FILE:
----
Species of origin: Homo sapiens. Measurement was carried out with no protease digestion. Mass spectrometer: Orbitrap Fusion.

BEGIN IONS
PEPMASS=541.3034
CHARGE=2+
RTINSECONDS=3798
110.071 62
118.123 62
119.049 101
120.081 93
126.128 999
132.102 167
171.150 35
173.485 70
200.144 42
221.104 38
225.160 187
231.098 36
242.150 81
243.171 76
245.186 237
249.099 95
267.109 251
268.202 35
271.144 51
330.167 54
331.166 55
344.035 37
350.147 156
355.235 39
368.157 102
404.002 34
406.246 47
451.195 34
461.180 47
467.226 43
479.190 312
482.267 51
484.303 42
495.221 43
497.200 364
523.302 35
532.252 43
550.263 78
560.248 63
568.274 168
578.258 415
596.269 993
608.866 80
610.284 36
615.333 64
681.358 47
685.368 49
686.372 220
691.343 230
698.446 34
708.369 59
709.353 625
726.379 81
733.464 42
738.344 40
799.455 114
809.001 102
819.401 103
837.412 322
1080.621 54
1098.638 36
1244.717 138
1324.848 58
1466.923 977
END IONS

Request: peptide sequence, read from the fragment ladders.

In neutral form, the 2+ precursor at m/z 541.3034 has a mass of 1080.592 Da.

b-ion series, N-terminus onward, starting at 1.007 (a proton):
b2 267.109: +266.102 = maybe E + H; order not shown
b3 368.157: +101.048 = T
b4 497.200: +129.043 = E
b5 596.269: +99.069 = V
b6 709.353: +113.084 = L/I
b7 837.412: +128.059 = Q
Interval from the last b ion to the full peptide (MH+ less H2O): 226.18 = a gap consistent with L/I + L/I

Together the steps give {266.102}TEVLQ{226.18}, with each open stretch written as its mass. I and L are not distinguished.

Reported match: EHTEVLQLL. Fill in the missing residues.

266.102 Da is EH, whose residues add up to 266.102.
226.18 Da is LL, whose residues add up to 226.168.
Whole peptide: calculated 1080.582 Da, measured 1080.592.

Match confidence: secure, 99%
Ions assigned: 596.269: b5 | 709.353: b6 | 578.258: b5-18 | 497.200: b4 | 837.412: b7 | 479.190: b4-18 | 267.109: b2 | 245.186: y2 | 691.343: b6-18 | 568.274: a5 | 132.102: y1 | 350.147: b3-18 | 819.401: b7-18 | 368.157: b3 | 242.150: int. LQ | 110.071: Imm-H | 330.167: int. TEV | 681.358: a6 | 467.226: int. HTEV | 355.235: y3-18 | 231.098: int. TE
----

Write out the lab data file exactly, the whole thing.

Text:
Species of origin: Homo sapiens. Measurement was carried out with no protease digestion. Mass spectrometer: Orbitrap Fusion.

BEGIN IONS
PEPMASS=541.3034
CHARGE=2+
RTINSECONDS=3798
110.071 62
118.123 62
119.049 101
120.081 93
126.128 999
132.102 167
171.150 35
173.485 70
200.144 42
221.104 38
225.160 187
231.098 36
242.150 81
243.171 76
245.186 237
249.099 95
267.109 251
268.202 35
271.144 51
330.167 54
331.166 55
344.035 37
350.147 156
355.235 39
368.157 102
404.002 34
406.246 47
451.195 34
461.180 47
467.226 43
479.190 312
482.267 51
484.303 42
495.221 43
497.200 364
523.302 35
532.252 43
550.263 78
560.248 63
568.274 168
578.258 415
596.269 993
608.866 80
610.284 36
615.333 64
681.358 47
685.368 49
686.372 220
691.343 230
698.446 34
708.369 59
709.353 625
726.379 81
733.464 42
738.344 40
799.455 114
809.001 102
819.401 103
837.412 322
1080.621 54
1098.638 36
1244.717 138
1324.848 58
1466.923 977
END IONS

Request: peptide sequence, read from the fragment ladders.

In neutral form, the 2+ precursor at m/z 541.3034 has a mass of 1080.592 Da.

b-ion series, N-terminus onward, starting at 1.007 (a proton):
b2 267.109: +266.102 = maybe E + H; order not shown
b3 368.157: +101.048 = T
b4 497.200: +129.043 = E
b5 596.269: +99.069 = V
b6 709.353: +113.084 = L/I
b7 837.412: +128.059 = Q
Interval from the last b ion to the full peptide (MH+ less H2O): 226.18 = a gap consistent with L/I + L/I

Together the steps give {266.102}TEVLQ{226.18}, with each open stretch written as its mass. I and L are not distinguished.

Reported match: EHTEVLQLL. Fill in the missing residues.

266.102 Da is EH, whose residues add up to 266.102.
226.18 Da is LL, whose residues add up to 226.168.
Whole peptide: calculated 1080.582 Da, measured 1080.592.

Match confidence: secure, 99%
Ions assigned: 596.269: b5 | 709.353: b6 | 578.258: b5-18 | 497.200: b4 | 837.412: b7 | 479.190: b4-18 | 267.109: b2 | 245.186: y2 | 691.343: b6-18 | 568.274: a5 | 132.102: y1 | 350.147: b3-18 | 819.401: b7-18 | 368.157: b3 | 242.150: int. LQ | 110.071: Imm-H | 330.167: int. TEV | 681.358: a6 | 467.226: int. HTEV | 355.235: y3-18 | 231.098: int. TE